After this manuscript was accepted, a sixth of our 14 patients received a course of rituximab. This 65-year-old man with LGI1 antibody–associated encephalopathy had previously been treated with IV methylprednisolone, oral prednisone, and, later, IVIG, all with mild improvement. He received 1 round of IV rituximab, 2 doses of 1000 mg given 2 weeks apart, at 15 months and continued to receive prednisone, 20 mg/d. At the 18-month follow-up, LGI1- and VGKC-complex antibodies were undetectable, and he had clear incremental improvement in cognitive function and emotional lability.

In summary, we present long-term follow-up data suggesting that rituximab may be of use in some patients with LGI1 antibody–associated encephalopathy despite administration late in the illness and that rituximab is well tolerated in this predominantly older adult population. Earlier treatment with rituximab in VGKC-complex antibody–associated disorders, such as LGI1 antibody–associated encephalopathy, needs to be explored because it might help avoid the use of frequent administration of, and the potential complications associated with, glucocorticoid, PLEX, and IVIG therapy.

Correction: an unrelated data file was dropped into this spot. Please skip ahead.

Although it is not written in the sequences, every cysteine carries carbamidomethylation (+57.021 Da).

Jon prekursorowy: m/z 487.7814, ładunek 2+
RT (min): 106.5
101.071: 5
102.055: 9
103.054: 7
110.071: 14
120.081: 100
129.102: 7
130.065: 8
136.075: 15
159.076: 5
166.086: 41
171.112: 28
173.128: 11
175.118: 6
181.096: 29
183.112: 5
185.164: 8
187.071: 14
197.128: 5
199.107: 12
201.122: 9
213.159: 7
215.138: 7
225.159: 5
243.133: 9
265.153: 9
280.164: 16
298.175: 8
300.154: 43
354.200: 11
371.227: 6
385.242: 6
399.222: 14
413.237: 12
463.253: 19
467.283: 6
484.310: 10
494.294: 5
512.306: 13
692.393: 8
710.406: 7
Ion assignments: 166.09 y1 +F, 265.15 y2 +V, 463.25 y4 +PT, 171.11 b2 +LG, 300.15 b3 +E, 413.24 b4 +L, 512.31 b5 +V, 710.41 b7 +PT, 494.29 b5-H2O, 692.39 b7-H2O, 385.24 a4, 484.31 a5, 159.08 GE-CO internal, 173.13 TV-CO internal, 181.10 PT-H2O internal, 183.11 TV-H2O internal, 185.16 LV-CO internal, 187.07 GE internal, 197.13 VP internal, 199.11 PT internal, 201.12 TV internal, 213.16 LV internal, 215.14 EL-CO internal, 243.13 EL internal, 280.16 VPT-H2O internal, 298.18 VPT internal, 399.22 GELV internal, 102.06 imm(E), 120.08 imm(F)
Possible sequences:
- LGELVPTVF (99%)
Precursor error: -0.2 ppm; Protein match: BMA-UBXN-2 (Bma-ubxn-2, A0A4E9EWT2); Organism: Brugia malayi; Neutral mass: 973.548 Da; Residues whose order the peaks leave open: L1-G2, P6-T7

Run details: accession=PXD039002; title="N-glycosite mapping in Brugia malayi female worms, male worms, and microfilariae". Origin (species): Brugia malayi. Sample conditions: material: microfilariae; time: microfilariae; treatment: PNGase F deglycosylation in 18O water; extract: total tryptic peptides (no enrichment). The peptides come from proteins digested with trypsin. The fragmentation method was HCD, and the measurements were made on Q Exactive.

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Article Information

Accepted for Publication: February 18, 2014.

Corresponding Author: Michael D. Geschwind, MD, PhD, Memory and Aging Center, Department of Neurology, University of California, San Francisco, PO Box 1207, San Francisco, CA 94107 (mgeschwind@memory.ucsf.edu).

Published Online: May 19, 2014. doi:10.1001/jamaneurol.2014.463.

Author Contributions: Dr Geschwind had full access to all the data in the study and takes responsibility for the integrity of the data and the accuracy of the data analysis.

Study concept and design: Irani, Gelfand, Geschwind.